WHAT ROCK ARE YOU LIVING ON? (Part 3 of a Series)

(Part 3 of a Series)
By Frank Waksmunski
The Times News, © 2004

Thursday, May 27, 2004

What does geology have to do with pH of water?  What is pH anyway?

Geology plays a large role in the characteristics of our groundwater. When we have a standard water test done, one of the results reported is pH.

Let’s start with pH.

Here goes a little chemistry.  We know water as “H2O.” Another way to write it is H-O-H.  Pure water is mostly H-O-H, with a small amount ionized into H+ (hydrogen ion) and OH- (hydroxide ion.)  You’ll notice that these ions have electrical charges, positive or negative.  When the amount of H+ is equal to the amount of OH-, the water is said to be neutral, and the pH is 7.0

pH is usually measured with a meter, on a scale of 0 to 14. Acidic water has a low pH (0-6.9) and alkaline water has a high pH (7.1-14).

The pH scale requires some explanation.  A one-unit change is a ten-fold change in the amount of H+ concentration.  Water with a pH of 6.0 has ten times the amount of H+ than pure water with pH 7.0; pH 6.9 has twice the amount of pure water.

Acidic water has many more H+ ions than OH- ions.  The opposite is true for basic water.

When acids dissolve in water, they produce hydrogen ions (H+). The pH tells us how much H+ is in the water.  It does not tell us what the acid is, or how much acid is present. The water could contain a small amount of a strong acid or a large amount of a weak acid.  These acids can be found in nature or be man-made.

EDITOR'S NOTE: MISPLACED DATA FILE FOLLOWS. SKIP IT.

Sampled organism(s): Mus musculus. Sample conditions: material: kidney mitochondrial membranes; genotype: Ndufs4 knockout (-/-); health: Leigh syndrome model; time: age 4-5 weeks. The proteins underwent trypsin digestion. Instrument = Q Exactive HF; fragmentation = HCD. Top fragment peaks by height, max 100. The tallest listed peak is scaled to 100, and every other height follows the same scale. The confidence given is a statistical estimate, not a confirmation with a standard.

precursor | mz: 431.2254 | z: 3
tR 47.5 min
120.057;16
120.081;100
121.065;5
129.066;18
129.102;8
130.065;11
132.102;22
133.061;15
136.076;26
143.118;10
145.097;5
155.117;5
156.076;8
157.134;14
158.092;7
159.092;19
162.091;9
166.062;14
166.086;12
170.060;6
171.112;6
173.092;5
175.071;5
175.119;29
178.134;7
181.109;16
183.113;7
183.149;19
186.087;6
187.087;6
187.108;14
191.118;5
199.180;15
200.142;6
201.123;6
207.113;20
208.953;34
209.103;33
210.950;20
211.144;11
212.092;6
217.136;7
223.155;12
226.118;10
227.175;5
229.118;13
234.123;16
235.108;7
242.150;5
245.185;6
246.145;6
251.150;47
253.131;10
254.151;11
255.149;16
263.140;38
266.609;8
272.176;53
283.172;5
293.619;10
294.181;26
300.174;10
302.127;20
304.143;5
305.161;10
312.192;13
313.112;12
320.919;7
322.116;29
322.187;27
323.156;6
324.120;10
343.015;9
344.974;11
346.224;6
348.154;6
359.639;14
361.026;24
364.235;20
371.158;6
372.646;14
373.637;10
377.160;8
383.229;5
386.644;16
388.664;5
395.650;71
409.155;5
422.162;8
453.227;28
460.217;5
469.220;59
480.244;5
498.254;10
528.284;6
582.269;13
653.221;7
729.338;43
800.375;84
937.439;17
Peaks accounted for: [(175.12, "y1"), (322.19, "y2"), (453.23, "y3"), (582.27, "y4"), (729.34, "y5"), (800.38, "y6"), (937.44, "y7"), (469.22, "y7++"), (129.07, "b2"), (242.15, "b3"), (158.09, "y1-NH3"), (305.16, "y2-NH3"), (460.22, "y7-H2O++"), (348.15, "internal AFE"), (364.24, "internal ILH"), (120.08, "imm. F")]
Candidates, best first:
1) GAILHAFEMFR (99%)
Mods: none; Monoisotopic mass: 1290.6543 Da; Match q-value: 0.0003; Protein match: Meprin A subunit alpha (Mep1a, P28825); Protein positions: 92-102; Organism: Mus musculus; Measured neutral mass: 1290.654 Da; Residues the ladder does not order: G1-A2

pH is a general water quality indicator, which means it is only a clue to water quality rather than the answer to a specific question. Knowing your water’s pH can give you a rough idea of what might be in your water.

The Environmental Protection Agency does not regulate pH in drinking water, and has set a Secondary Maximum Contaminant Level (SMCL) of 6.5 to 8.5.  For all practical purposes, a range of 6.5 to 8.0 is desired to prevent health and aesthetic problems.

Most of the groundwater in Carbon County will not have a pH above 7.5. Unfortunately, there is ample groundwater with a pH of less than 6.5.

I drink Coca-Cola, which has a pH less than 3 and it doesn’t hurt me. So what’s the big deal about pH?

You might be surprised how geology and Coke are connected. The answer will appear in the forth and final part of this geology series. We will then move on to well drilling.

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